The way in which your financial planner is compensated can make all the difference in the recommendations they make for you.
That’s because some planners work under a standard that requires only that their recommendations be suitable to your particular situation. Other planners work under a fiduciary standard that requires planners to consider what is in their client’s best interest.
You may be wondering why your planner would make a recommendation that is not in your best interest. That’s where the issue of compensation comes into play.
There are three basic ways in which financial planners are compensated:
- Commission-Based Model
- Commission & Fee-Based Model
- Fee-Only Model
Both commissioned and commission + fee-based planners receive a compensation based on the specific financial products they sell to you. Because of the conflict of interest inherent in these transactions, these planners may have difficulty putting the client’s interest above their own.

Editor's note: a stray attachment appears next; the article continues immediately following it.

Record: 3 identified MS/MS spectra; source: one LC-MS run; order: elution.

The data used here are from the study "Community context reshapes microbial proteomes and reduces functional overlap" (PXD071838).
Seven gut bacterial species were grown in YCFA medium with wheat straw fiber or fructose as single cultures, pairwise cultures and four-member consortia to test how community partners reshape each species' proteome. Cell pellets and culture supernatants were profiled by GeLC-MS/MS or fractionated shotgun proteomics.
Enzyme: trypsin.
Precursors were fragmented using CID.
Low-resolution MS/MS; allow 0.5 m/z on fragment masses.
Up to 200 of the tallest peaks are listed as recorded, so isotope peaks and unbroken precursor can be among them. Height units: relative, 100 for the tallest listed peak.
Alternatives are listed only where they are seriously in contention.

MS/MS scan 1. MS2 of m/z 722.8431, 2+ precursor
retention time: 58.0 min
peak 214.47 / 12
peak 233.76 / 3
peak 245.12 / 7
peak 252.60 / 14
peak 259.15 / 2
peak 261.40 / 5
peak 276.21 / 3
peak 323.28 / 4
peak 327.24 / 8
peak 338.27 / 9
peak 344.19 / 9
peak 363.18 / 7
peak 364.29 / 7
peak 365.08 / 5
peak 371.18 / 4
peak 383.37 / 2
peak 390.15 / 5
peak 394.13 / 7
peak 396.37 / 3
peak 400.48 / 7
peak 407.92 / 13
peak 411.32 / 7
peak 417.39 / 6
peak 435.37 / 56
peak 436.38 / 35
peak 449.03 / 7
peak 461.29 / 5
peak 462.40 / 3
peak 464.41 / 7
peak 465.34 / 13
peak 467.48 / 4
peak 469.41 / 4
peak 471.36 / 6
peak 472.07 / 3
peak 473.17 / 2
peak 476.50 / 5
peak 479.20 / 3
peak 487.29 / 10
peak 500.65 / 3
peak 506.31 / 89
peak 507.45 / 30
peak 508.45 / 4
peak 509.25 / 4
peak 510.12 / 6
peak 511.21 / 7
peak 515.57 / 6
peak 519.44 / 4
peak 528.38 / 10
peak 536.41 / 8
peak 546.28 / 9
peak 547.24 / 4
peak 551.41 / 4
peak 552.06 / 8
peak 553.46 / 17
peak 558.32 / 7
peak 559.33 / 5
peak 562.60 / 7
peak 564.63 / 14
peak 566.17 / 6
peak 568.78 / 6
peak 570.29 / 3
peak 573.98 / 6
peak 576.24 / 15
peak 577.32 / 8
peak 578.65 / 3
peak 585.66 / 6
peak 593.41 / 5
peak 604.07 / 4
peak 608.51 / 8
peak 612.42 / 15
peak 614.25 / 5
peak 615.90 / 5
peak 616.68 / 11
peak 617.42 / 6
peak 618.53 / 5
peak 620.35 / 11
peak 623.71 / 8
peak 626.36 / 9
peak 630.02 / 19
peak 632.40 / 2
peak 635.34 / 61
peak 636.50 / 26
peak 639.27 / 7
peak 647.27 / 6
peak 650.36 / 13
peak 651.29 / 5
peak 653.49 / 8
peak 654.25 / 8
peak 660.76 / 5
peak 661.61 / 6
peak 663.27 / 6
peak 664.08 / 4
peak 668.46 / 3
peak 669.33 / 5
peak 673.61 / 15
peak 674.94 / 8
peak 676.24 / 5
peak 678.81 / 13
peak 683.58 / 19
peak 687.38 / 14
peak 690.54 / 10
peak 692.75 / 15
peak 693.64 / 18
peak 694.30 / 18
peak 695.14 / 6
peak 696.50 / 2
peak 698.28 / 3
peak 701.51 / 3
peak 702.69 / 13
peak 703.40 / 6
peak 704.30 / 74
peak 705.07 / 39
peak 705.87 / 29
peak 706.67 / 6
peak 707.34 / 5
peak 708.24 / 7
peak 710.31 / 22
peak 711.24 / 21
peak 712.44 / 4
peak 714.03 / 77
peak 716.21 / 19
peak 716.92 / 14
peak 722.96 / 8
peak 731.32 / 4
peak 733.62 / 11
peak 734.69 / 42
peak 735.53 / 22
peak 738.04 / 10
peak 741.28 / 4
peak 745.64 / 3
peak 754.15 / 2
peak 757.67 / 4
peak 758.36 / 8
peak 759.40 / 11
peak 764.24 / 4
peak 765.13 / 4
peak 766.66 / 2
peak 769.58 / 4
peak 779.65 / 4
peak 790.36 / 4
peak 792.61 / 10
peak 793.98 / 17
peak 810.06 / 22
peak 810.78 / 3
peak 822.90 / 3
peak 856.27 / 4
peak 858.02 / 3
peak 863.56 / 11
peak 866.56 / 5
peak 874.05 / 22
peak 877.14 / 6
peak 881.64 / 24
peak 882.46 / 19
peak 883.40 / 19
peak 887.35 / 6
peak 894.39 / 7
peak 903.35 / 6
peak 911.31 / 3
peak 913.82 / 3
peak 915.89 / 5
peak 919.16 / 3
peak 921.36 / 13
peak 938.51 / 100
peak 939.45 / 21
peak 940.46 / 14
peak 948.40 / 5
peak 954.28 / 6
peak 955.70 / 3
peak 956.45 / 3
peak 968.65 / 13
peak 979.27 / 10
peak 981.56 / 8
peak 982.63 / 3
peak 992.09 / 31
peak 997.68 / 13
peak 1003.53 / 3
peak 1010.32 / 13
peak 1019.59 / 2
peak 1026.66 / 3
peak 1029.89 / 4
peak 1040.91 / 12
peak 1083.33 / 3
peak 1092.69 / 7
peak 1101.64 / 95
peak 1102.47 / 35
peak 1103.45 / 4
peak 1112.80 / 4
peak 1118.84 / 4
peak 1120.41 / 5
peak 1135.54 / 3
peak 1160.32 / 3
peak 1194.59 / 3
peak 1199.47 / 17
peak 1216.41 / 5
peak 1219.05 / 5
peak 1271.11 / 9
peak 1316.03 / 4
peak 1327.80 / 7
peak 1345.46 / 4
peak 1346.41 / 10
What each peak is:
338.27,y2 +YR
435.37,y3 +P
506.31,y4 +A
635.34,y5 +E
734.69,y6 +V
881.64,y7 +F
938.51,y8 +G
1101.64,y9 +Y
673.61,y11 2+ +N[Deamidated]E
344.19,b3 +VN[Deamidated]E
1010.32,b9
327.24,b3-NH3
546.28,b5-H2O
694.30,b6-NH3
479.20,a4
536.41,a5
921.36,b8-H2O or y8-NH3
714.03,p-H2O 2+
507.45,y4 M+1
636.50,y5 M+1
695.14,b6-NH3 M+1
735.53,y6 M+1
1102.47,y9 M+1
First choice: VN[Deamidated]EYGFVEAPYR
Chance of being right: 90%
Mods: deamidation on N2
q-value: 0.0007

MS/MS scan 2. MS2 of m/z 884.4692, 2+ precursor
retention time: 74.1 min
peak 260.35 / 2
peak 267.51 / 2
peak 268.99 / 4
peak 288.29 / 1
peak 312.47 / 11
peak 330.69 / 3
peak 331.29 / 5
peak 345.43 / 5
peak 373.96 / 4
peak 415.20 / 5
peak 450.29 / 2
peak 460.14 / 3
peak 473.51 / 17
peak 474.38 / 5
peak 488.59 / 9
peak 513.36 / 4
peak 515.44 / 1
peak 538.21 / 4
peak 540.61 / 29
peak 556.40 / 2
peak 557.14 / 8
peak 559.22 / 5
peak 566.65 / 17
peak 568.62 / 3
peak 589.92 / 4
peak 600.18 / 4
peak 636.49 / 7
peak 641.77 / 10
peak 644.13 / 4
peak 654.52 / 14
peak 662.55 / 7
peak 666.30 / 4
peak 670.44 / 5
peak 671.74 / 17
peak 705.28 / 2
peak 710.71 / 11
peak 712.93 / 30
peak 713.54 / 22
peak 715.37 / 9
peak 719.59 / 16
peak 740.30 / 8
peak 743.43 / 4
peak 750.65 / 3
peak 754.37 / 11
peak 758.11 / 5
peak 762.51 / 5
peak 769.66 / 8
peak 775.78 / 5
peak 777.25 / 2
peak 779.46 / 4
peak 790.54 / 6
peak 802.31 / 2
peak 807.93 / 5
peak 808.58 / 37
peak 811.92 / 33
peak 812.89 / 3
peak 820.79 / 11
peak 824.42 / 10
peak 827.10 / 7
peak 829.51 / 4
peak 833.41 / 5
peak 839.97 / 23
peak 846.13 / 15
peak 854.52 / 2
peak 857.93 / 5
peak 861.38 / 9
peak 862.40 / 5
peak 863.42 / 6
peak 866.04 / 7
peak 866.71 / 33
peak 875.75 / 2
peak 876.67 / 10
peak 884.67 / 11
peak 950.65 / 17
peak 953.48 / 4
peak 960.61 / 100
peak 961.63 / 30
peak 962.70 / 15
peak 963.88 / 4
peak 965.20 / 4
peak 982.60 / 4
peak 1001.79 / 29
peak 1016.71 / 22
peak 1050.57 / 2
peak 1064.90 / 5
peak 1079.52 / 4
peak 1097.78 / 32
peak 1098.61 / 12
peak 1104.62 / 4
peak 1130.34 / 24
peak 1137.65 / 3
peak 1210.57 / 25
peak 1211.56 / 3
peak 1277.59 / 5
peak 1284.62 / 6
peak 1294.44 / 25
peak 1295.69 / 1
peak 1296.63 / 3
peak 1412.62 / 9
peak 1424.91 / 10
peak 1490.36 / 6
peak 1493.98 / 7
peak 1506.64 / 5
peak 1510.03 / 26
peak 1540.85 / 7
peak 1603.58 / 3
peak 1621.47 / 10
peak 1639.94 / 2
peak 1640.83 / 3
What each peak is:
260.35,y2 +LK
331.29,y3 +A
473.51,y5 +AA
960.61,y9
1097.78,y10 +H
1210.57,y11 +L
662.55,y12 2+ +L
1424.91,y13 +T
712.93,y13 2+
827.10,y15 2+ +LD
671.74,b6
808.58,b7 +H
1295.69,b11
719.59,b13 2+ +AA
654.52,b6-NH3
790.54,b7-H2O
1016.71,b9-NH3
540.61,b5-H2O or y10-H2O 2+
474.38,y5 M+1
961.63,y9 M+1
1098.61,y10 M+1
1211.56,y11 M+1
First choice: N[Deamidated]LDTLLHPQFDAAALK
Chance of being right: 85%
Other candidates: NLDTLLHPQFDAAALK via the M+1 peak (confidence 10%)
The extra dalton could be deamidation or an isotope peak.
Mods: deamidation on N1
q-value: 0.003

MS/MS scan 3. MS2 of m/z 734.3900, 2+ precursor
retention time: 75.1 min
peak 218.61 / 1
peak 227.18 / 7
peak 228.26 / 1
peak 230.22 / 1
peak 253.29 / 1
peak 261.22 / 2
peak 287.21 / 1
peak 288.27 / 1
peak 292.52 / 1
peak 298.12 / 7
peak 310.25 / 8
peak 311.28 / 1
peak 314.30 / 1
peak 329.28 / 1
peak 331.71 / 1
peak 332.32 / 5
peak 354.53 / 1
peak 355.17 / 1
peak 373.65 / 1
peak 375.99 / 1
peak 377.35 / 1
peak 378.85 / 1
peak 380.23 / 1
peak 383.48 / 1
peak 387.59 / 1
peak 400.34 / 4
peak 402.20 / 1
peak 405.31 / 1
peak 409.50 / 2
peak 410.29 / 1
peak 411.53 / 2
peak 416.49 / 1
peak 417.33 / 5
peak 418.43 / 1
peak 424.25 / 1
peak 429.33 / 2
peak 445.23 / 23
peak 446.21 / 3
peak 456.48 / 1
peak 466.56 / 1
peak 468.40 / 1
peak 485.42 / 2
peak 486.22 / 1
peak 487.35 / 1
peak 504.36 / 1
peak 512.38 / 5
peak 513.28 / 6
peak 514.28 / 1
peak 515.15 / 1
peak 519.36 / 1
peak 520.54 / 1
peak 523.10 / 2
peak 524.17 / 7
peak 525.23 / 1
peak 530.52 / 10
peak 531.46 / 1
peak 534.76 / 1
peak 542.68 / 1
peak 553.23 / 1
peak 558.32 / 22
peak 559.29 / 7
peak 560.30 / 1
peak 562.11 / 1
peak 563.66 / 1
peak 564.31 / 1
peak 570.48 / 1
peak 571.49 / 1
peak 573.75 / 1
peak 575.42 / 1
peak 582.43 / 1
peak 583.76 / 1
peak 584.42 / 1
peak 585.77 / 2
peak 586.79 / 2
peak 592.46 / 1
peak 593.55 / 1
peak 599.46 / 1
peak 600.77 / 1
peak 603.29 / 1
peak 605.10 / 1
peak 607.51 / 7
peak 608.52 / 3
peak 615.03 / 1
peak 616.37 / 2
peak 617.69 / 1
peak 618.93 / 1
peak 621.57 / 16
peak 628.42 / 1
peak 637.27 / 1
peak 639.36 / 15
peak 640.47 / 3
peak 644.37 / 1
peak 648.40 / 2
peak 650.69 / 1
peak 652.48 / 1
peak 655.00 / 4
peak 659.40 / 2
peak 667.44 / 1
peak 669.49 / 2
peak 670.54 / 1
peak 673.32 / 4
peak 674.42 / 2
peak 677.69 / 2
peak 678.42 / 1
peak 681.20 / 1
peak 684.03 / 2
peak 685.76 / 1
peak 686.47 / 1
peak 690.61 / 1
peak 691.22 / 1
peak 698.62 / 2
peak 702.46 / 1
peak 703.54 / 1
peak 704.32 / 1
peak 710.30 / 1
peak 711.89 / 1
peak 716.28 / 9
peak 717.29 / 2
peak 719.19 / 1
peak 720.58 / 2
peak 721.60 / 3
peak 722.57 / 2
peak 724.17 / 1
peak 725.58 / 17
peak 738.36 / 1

My position is that the Fee-Only method of compensation is the most transparent and objective method available. This model minimizes conflicts and ensures that I act as my client’s fiduciary. Fee-Only planners are compensated directly by their clients for advice, plan implementation and for the ongoing management of assets.
Fee-Only financial planners may be paid hourly, as a retainer, as a percentage of assets (AUM), or as a flat fee, depending upon the planner you choose.